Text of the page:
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Figure 4. Rarefaction curves of samples from the different groups examined in this study using a cutoff value of 0.03.

For each timepoint (D0, D7, D14, and D35), C  =  control diet, M  =  monensin treatment, V  =  monensin/virginiamycin treatment, and T  =  monensin/tylosin treatment.

https://doi.org/10.1371/journal.pone.0027949.g004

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Figure 5. Most abundant OTUs identified in chicken cecum samples throughout all timepoints.

Classifications of representative sequences from the OTU using RDP with their bootstrap confidence values are shown, as well as if an OTU was significantly enriched (green) or depleted (red) compared to the control group for that timepoint (p<0.05). For each timepoint (D7, D14, and D35), C  =  control diet, M  =  monensin treatment, V  =  monensin/virginiamycin treatment, and T  =  monensin/tylosin treatment.

https://doi.org/10.1371/journal.pone.0027949.g005

The OTU composition across groups was further analyzed for similarities in community structure using the Bray-Curtis index. In the resulting dendrogram, groups tended to cluster by bird age (Fig. 6). However, the day 14 control and monensin-treated groups clustered with all day 7 groups, whereas the day 14 monensin/virginiamycin and monensin/tylosin treatment groups clustered with the day 35 groups. A PCoA plot was also generated using all of the amplicon sequencing reads, and the samples were predominantly clustered according to bird age although the treatment groups at later timepoints also clustered separate from control groups of the same timepoint (Fig. S2). Venn diagrams were constructed to depict shared and unique OTUs among the groups examined at each timepoint. At 14 days after the start of treatment, 192 (18.9%) OTUs were shared among all groups studied, while 507 (49.9%) were unique to one of the four different treatment groups (Fig. 7). RDP classification of the unique OTUs belonging to the monensin/virginiamycin and monensin/tylosin treatment groups revealed that most of the sequences were classified within the family Ruminococcaceae, including the genera Anaerotruncus, Subdoligranulum, and Sedimentibacter, all absent from the control group.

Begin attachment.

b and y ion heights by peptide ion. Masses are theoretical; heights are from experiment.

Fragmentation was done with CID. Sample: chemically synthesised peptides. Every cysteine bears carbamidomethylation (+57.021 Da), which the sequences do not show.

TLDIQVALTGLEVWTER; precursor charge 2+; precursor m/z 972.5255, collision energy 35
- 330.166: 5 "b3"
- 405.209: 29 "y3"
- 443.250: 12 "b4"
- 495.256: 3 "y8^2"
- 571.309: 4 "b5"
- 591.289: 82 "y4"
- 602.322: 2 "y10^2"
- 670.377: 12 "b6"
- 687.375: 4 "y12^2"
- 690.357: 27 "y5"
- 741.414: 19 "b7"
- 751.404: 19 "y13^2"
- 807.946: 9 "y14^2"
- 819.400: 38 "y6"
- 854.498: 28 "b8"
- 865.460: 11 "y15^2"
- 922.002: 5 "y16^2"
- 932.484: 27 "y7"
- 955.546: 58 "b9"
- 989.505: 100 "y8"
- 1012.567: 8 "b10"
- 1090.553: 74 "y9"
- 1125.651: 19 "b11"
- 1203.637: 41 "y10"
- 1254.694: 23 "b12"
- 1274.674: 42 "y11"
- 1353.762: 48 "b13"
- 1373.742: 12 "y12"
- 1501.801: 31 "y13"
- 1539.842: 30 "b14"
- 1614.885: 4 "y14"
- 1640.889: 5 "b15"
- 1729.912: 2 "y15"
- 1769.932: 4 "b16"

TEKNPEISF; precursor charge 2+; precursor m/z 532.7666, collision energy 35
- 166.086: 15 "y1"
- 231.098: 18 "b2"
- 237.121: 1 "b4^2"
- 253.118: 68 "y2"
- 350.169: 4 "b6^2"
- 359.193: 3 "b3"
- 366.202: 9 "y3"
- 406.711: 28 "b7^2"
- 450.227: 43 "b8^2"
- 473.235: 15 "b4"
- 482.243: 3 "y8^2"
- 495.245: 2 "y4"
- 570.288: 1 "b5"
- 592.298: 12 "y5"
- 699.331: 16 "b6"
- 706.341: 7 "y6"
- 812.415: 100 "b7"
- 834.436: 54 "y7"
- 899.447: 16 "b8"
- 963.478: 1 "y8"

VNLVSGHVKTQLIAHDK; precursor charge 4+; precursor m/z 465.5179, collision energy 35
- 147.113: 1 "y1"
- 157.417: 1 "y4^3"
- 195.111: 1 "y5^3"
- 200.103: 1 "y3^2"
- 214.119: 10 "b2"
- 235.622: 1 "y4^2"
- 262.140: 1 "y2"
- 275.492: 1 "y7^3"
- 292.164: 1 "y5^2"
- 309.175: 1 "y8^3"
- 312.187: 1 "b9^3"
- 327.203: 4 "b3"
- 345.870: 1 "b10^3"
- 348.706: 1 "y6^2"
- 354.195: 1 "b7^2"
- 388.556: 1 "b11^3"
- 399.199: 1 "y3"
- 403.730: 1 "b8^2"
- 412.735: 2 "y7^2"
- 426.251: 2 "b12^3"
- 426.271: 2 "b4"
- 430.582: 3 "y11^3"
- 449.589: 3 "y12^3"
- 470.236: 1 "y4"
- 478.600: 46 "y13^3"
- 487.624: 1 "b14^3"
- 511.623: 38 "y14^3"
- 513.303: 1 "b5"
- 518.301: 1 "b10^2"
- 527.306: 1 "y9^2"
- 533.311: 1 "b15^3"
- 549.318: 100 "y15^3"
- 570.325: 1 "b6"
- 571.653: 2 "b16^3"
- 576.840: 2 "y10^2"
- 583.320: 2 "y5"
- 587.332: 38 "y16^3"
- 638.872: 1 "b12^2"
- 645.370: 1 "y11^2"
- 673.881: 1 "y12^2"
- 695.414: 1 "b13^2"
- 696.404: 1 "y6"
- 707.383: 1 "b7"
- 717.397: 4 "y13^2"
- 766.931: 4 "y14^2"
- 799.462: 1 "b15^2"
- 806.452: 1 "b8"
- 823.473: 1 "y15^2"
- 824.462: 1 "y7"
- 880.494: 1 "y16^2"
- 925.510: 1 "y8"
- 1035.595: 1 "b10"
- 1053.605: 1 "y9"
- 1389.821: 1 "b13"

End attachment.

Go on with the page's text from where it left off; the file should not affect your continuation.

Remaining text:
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Figure 6. Dendrogram depicting relationships among the experimental groups in this study using OTU analysis, generated using Bray-Curtis index.